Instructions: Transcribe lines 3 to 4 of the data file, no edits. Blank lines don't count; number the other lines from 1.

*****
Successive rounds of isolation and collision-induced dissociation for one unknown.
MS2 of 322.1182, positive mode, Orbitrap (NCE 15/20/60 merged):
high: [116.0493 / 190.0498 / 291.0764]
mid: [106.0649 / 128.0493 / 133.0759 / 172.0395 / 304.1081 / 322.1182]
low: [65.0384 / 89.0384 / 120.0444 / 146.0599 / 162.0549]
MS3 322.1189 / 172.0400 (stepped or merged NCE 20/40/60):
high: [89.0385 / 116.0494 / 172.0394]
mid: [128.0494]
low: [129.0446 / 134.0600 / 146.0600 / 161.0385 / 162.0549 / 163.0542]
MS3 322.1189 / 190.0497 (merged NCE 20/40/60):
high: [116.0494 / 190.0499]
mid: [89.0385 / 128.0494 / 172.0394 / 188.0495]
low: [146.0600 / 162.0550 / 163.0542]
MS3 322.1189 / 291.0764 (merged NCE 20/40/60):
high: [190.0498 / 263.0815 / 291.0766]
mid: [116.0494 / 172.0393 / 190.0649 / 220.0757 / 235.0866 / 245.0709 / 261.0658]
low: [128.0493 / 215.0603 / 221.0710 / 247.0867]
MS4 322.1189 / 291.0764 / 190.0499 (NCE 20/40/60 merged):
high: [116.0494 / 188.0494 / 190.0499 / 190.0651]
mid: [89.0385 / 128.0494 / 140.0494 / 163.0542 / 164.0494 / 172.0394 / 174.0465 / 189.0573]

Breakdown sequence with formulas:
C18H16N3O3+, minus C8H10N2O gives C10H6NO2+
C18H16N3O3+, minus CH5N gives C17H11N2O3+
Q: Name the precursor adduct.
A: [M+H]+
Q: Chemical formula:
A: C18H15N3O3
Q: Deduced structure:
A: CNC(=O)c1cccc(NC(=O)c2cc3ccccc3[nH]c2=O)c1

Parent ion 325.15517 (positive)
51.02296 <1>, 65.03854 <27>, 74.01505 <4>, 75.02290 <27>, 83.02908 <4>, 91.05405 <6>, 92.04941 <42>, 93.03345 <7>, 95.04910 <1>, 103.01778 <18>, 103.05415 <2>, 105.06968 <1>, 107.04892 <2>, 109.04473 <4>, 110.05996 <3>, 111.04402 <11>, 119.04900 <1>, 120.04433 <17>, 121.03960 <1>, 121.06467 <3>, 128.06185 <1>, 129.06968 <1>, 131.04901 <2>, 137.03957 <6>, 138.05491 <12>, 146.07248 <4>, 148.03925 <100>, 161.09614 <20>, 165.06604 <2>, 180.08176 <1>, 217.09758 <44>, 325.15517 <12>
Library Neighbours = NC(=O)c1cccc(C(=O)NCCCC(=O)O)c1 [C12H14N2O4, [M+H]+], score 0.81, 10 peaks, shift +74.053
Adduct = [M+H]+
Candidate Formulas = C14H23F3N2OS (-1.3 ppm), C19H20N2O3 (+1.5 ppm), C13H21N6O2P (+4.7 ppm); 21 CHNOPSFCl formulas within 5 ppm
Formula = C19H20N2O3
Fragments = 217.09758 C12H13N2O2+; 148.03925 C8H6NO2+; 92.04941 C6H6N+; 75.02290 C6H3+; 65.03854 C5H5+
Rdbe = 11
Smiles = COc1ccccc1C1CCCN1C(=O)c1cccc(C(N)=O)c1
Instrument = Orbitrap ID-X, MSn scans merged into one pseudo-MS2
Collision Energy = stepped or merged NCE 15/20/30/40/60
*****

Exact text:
high: [116.0493 / 190.0498 / 291.0764]
mid: [106.0649 / 128.0493 / 133.0759 / 172.0395 / 304.1081 / 322.1182]